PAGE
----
3. Commit to a self awareness or personal growth ritual for the New Year!
    • Get a large mason jar or other container with a lid and put a stack of scrap paper or post its and a pen next to it. Every time something positive happens in your life, write it down and put it in the container. Next year on New Years Eve you can look through all of the wonderful things that happened in your life.
    • Find a way that works to try journaling. It is a wonderful way to spend time with your own thoughts and feelings and foster self reflection. It is a powerful tool for self awareness. You can use pen and paper or try a digital app. Can’t commit to daily writing? What about once weekly? Most people are uncomfortable with journaling which is exactly why they need to do it!
    • Commit to a small daily habit change in the morning. Make your bed first thing, take your vitamins before you have coffee, check voicemail before you start your day. Change one small thing that takes 5 minutes or less to complete. It’s a simple way to start your day feeling productive and can have a huge impact.
    • Write your goals down! every self help guru on the planet will tell you to do this and it’s for good reasons, so listen!

Every large, significant, or difficult change a human being makes in their life starts with the decision to do one small thing differently. Challenge yourself this New Year to start with something small. Momentum will build from there if you stay connected and self aware!

Finding the middle ground


Human beings love extremes. Balance or the middle ground is a place we seem to have a hard time with. If you are someone who is working on self awareness and personal growth, the day will come where you recognize a behavior that you need to change. When you have this realization and are able to step in to the actual change process, inevitably, you will move from one extreme version of the behavior to another. If you think of any particular human behavior as a spectrum of color, with white on one end and black on the other and many shades of gray between them, it would look like moving from black to white or white to black.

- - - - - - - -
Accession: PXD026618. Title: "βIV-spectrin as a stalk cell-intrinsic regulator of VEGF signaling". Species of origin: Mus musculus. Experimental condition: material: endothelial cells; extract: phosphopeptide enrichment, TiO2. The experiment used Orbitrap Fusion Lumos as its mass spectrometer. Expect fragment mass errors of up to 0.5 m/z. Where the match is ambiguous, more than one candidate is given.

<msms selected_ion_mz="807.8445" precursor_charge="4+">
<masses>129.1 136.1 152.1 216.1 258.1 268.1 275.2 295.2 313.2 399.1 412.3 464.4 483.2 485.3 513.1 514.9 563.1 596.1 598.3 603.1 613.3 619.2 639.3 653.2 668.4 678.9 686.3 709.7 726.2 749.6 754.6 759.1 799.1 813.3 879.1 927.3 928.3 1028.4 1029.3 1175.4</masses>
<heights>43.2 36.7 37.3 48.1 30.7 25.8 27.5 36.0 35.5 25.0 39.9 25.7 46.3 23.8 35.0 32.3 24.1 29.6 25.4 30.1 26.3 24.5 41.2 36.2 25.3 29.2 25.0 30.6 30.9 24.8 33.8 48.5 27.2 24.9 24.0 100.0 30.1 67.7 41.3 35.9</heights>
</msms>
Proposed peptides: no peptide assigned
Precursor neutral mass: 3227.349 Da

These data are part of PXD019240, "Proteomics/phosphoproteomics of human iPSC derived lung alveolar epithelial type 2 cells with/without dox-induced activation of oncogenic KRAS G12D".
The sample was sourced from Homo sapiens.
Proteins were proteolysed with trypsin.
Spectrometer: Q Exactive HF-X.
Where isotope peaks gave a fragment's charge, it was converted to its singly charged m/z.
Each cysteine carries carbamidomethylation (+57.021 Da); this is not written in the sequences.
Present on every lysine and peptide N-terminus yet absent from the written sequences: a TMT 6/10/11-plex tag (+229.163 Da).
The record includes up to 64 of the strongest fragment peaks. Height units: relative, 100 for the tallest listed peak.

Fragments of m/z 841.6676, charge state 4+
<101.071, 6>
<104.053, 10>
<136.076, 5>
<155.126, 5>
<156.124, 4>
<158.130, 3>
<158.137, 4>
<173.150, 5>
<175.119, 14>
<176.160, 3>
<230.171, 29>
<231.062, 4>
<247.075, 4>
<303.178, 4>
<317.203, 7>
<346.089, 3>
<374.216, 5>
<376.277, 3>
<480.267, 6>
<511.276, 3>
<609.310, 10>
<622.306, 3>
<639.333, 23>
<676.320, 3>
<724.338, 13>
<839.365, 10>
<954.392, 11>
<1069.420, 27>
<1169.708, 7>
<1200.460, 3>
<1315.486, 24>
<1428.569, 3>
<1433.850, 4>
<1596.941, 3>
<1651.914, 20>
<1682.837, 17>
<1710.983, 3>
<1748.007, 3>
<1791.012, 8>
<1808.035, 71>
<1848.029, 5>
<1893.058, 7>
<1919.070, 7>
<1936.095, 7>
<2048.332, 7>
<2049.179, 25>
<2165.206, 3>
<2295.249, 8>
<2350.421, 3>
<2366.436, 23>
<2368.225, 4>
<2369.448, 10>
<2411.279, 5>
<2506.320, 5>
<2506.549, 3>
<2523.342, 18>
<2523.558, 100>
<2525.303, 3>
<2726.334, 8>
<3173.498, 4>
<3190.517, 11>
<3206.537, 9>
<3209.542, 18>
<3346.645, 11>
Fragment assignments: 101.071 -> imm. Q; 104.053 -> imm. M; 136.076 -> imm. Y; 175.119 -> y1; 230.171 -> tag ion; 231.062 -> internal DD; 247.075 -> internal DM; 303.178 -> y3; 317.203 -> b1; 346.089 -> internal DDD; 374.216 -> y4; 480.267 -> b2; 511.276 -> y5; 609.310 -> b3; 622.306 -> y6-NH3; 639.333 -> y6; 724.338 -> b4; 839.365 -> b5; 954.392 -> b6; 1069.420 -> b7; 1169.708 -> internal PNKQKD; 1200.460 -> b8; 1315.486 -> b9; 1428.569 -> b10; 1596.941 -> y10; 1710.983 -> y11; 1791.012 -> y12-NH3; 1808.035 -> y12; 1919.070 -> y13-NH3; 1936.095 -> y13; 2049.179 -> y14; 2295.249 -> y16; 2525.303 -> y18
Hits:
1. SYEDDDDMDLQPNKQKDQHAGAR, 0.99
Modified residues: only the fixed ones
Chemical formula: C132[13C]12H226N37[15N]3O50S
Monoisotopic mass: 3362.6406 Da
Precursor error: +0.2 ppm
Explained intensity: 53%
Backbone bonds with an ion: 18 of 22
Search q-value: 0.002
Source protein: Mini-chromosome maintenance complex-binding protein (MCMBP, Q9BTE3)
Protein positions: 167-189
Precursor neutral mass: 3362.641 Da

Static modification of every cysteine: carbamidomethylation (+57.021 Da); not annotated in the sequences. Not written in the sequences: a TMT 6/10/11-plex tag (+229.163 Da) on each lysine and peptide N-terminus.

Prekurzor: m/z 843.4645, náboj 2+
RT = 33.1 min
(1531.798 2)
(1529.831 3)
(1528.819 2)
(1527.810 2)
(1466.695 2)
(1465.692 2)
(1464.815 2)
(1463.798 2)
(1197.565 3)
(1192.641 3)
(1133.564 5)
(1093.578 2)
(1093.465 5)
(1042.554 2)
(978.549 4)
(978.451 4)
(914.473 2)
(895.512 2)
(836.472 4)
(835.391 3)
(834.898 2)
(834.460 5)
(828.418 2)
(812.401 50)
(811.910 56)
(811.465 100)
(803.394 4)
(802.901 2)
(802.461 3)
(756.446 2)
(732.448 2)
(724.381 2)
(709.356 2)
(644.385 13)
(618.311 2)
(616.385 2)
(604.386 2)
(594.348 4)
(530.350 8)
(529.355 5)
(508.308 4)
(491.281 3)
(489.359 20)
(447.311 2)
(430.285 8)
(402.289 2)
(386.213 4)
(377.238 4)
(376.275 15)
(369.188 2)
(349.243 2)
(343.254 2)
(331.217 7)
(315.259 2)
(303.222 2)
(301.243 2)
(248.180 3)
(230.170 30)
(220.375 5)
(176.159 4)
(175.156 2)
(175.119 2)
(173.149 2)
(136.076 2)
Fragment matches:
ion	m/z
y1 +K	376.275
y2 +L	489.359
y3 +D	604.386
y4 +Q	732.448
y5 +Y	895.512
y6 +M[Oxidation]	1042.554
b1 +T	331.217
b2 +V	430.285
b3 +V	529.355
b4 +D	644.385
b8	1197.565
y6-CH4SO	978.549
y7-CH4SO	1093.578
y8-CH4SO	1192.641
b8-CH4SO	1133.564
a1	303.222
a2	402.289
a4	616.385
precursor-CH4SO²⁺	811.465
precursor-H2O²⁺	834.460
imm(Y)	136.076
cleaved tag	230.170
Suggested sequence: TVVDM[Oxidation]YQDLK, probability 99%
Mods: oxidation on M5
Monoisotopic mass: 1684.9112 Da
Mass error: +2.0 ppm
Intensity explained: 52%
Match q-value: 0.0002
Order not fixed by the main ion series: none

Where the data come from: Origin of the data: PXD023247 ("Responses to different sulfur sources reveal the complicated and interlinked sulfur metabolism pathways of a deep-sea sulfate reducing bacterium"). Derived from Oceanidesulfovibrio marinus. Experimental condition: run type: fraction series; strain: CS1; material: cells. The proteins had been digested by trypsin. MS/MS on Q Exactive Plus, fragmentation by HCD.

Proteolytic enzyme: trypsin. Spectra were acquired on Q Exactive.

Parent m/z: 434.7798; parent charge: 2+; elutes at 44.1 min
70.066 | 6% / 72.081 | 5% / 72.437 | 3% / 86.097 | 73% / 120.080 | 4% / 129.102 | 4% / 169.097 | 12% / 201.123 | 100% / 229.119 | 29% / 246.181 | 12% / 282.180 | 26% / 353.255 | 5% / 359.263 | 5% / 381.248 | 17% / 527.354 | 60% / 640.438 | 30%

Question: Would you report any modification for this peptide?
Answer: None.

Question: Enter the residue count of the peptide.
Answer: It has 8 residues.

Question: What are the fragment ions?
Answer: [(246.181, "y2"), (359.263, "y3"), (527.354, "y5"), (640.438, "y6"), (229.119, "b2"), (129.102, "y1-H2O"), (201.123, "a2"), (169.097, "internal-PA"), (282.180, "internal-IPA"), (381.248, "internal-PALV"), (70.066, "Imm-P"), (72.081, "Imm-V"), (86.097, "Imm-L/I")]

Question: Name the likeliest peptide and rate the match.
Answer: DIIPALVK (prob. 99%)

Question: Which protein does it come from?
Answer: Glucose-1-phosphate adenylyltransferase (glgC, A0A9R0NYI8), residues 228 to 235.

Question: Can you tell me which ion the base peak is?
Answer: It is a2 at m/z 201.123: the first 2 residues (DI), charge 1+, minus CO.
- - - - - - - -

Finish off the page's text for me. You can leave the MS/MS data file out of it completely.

At some point the awareness will hit you that this behavior that you worked so hard to change still isn’t working for you in your life, or doesn’t feel particularly healthy. You will be right about this, because any behavior in its extreme form is out of balance and likely to be problematic. You will need to find the gray – the middle ground. That is where emotional health and happiness live.

When I quit smoking cigarettes four years ago, I had to drag myself through the trenches of a great deal of personal reflection and change as any person letting go of an addiction does. Time, therapy, and experiencing a great deal of difficult emotions gave me insight into my own extreme behavior patterns that weren’t healthy in my life. In particular, I had been blind to to the care taking I had done with family relationships that wasn’t balanced. When I realized the depth of the impact these unbalanced patterns were having on me, I had to step out of them. So I did, and I zoomed full bore to the other end of the spectrum. I wasn’t care taking and fixing anymore and it felt good. It felt good to break a pattern that no longer served me and my mental health. Four years later, I find myself emerging from the fog and being on the other end of this spectrum doesn’t feel good either. I am heavy with the realization that I haven’t been there as much as I wish I had for the people I love and I feel as if I have missed out on things that I shouldn’t have. I could beat myself up about this and let the guilt lead me back to old and unhealthy behaviors, but I won’t. Instead, I will take the lessons, and move towards the gray and find a middle ground that serves to preserve my own mental health and well being and the connections I have with those I love.

We need to remember that human behavior change doesn’t happen quickly. It is a process. It is very common for this swing of extremes to happen to anyone stepping into significant behavior change.  At some point if you feel that you are on an extreme end of the spectrum and it is no longer working or feels healthy, then challenge yourself to find the middle ground. Going back to old behaviors just keeps us imbalanced. Take the lessons from living in each extreme and use them to guide you to the healthy place in the middle.